It wasn't too long ago that it was easy to make fun of all sorts of general managers around baseball. For example, this used to be a popular joke going around the internet:
It would slay them every time. All around the league, there were GMs who built their rosters through some amalgamation of batting average, RBIs, and scouting reports they found on cocktail napkins in the garbage of the visiting team's hotel bar. Had to be. That was the only way to explain some of the moves the GMs would make, and some of the contracts they'd hand out.
But with the Astros' firing of Ed Wade over the weekend, we're confronted with a vanishing species in our baseball ecosystem: the GM who is a self-contained punchline. That's not to say that Wade -- or any general manager -- deserves to be an instant punchline. The GM role is varied enough to allow for strengths to overcome weaknesses, and GMs are more than the sum of their acquisitions during the Winter Meetings.
There's a reason why Omar Minaya was in-demand for front offices around the league despite having a checkered time with the Mets. It's likely that the GMs we love making fun of are pretty smart baseball people, but if you're the world's 31st-best architect of a baseball team, well, you're probably a lousy GM. And when I say that Ed Wade is a punchline, it's with all due respect, but the popular "Brandon Lyon walks into a bar"-joke has to end somehow.
There's been a flood of GM changes this offseason, and the remaining GMs can probably be classified in one of the following categories:
Ruben Amaro, Jr.
Respected … for now, at least:
Old school who might not be future Hall-of-Famers, but they aren't especially amusing either:
New Astros GM
Listed as a GM for a team in Major League Baseball, but is actually a former mob informant under witness protection, so he would appreciate it if you didn't point him out
No, seriously. Michael Hill is the GM of the Florida Marlins, and he has been since after the 2007 season. If you're reading this right now, this is probably a surprise to you, especially if you're Michael Hill, and you thought you were working in a Crate & Barrel this whole time.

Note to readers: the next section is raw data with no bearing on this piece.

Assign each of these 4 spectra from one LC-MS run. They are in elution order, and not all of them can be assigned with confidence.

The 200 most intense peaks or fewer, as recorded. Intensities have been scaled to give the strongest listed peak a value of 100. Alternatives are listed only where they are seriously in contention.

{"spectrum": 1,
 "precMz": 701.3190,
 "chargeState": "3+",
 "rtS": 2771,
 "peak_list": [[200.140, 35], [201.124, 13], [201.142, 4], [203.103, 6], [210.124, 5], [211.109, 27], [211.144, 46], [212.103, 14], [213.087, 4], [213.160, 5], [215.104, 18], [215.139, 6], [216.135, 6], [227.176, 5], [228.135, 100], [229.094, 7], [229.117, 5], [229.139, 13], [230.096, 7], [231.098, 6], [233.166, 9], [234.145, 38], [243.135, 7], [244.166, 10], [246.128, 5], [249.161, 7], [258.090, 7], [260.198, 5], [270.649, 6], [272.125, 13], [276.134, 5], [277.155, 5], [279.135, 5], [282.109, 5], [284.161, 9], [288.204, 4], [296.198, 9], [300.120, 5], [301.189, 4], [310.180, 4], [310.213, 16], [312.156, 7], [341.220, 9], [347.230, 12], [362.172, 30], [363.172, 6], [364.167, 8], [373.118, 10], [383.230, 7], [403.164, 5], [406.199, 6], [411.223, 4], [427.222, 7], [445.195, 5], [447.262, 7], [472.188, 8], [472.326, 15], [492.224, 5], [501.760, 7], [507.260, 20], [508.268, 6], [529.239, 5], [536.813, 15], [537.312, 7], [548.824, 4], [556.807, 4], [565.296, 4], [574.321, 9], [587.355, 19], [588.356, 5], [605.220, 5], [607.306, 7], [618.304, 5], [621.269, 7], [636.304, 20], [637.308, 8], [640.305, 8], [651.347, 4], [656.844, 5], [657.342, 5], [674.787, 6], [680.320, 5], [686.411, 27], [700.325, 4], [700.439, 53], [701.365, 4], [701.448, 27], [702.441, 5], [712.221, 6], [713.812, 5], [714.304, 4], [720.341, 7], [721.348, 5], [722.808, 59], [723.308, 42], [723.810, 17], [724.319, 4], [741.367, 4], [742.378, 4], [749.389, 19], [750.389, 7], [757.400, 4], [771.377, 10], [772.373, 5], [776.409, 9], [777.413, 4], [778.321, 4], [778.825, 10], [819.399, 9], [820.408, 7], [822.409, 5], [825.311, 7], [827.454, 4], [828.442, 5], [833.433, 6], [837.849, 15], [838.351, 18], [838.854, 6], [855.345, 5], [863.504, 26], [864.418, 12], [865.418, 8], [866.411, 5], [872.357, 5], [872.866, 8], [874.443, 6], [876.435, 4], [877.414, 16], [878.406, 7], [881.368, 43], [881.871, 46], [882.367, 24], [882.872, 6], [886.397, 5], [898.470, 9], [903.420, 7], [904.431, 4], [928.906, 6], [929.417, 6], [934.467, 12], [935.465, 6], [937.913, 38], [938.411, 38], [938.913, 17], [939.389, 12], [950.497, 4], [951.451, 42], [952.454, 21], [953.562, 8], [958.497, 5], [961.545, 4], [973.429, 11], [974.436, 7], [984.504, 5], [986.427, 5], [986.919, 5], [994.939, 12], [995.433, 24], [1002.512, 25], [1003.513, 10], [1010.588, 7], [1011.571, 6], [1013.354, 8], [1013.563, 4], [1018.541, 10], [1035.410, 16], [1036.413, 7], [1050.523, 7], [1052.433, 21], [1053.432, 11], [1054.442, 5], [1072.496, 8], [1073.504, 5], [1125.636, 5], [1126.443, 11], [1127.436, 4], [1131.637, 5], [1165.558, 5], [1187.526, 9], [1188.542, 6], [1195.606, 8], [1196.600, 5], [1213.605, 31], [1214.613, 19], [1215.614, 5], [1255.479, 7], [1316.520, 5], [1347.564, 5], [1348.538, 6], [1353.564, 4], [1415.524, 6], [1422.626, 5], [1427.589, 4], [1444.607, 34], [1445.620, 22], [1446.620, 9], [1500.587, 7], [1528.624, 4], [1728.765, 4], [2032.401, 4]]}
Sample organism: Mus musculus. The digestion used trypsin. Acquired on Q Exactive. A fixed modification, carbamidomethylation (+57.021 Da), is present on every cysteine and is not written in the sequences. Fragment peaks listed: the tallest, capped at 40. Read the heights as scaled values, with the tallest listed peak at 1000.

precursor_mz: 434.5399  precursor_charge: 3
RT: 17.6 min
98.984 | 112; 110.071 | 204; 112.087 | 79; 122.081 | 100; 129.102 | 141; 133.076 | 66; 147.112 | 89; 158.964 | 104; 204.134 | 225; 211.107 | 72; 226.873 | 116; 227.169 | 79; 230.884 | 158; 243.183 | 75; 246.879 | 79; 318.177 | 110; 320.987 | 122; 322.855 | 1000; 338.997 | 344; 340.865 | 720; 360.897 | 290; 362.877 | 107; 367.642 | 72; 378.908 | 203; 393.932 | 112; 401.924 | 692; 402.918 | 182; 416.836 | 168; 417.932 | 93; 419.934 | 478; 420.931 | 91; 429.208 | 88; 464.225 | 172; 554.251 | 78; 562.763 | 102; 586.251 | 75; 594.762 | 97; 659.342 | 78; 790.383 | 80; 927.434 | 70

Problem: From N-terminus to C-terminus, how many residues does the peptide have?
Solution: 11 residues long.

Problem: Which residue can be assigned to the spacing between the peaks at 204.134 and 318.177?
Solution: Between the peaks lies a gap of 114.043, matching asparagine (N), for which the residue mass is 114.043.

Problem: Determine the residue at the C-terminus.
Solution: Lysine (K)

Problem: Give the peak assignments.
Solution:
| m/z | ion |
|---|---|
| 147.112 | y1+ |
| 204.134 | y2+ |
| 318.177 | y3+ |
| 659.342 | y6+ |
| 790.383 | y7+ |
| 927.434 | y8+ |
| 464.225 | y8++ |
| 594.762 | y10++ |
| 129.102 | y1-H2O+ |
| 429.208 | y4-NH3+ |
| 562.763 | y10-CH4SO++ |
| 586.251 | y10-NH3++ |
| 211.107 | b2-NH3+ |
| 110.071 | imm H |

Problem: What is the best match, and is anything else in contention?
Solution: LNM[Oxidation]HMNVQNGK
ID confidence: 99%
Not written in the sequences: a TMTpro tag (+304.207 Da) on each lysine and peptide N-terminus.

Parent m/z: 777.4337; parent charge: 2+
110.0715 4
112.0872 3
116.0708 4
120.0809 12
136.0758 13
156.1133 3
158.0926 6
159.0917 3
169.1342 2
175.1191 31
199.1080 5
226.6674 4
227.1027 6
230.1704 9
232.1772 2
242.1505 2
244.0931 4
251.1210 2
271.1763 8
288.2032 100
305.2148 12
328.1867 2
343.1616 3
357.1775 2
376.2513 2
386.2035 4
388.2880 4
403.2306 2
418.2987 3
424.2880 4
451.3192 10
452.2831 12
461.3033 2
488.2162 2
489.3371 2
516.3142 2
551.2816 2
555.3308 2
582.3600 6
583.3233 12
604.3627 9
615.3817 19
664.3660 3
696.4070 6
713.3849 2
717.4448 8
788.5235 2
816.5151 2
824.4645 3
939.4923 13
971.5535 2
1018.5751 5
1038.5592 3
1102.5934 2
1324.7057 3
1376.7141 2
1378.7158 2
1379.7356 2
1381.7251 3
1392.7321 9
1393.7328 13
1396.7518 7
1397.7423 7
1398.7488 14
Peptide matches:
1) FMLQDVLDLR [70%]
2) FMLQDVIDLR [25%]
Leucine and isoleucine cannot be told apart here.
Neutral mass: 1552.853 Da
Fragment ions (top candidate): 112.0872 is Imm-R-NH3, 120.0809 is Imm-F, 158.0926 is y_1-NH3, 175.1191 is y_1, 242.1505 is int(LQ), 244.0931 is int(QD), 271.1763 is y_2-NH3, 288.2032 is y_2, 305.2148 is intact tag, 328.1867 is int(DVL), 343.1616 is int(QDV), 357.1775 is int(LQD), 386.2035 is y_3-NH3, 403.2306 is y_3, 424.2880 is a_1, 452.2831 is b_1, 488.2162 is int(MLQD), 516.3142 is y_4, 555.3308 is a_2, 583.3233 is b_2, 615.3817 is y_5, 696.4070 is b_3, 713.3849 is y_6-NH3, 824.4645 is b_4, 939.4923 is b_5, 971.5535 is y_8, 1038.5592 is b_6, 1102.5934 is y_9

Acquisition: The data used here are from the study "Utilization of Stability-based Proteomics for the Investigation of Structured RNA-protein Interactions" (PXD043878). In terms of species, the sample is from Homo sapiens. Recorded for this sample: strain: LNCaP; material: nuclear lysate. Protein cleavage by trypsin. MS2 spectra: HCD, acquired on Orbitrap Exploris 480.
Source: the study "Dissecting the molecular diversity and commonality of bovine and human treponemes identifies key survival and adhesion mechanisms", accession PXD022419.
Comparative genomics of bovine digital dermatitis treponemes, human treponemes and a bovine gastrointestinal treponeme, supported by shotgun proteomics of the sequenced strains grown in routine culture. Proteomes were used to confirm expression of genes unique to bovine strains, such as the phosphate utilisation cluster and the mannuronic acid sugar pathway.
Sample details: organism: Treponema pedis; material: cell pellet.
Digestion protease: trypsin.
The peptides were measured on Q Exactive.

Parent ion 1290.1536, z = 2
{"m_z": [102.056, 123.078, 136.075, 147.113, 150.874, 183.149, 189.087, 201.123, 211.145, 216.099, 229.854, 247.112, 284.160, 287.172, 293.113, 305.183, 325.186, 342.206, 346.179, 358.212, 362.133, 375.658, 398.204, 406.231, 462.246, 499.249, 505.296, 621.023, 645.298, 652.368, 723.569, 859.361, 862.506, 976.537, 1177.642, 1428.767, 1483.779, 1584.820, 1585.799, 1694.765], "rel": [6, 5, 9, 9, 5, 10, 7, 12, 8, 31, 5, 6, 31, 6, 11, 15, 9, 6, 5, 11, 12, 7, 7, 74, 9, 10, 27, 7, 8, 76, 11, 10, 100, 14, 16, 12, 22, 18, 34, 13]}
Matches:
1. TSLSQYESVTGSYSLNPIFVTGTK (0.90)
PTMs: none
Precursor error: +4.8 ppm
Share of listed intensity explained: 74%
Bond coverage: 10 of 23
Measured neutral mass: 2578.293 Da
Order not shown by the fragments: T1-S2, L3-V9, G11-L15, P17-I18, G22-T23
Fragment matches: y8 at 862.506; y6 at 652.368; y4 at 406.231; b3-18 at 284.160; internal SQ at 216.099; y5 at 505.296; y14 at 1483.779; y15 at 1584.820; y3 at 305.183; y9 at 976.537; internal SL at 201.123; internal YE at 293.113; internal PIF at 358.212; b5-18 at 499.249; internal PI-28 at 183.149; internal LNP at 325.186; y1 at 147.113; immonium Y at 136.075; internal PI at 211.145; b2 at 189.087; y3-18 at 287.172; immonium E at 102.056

And there will certainly be arguments about the classifications up there, but my point is that you don't giggle when you think about Walt Jocketty making a transaction. Ruben Amaro, Jr. might be a little loose with the mega-deals, but it's hard to know how much of that is Phillies ownership. Dan Duquette isn't exactly beloved in Boston, but you have to admit that his strategy of acquiring Pedro Martinez at every stop is probably one of the greatest gambits in GM history.
That leaves four GMs who aren't on that list. Two of them, Brian Sabean and Kenny Williams, have won a World Series with the teams they built. Sure, you can make veteranophilia jokes about Sabean all day long, but he's not listening, mostly because that big ol' ring on his finger has a Green Lantern thing going on, and it has the power to repel nerd criticism. Williams can sure make some questionable moves -- Alex Rios and Juan Pierre, just to name two-thirds of an outfield -- but he has the same ring with the same powers.
We're down to two now. Dayton Moore has a history of bizarre moves at the major-league level for a team that couldn't possibly contend, but he's also responsible for the burgeoning young talent that could make the Royals relevant again. He's still okay to make fun of, especially if you double down with a Jeff Francoeur reference -- those two are the airplane peanuts and shopping-cart wheel combo of hack baseball comedians. But Francoeur is still young enough to be a bit of an unknown (no, really!), and he was pretty good last year. And if an Alex Gordon/Eric Hosmer/Mike Moustakas/Billy Butler middle of the order starts mowing through the AL Central, the Moore jokes will feel awfully dated.
Ned Colletti is basically the same GM as Sabean, except Colletti didn't have Cody Ross going nuts for him in either of the Dodgers' recent NLCS appearances. He probably should have gotten one of those.
We're down to four GMs who are pretty amusing, and two of them can flip you off with their ring finger. It's an ever-changing, post-Bill James world out there, and it's getting harder and harder for internet baseball nerds to conjure up overly smug, one-sentence dismissals of GMs based on the limited evidence available. It's not impossible -- us internet baseball nerds are resourceful, petty things -- but it's tougher. We'll miss Ed Wade, Jim Hendry, and Andy MacPhail. It's been a bad offseason for roster- and trade-related jokes.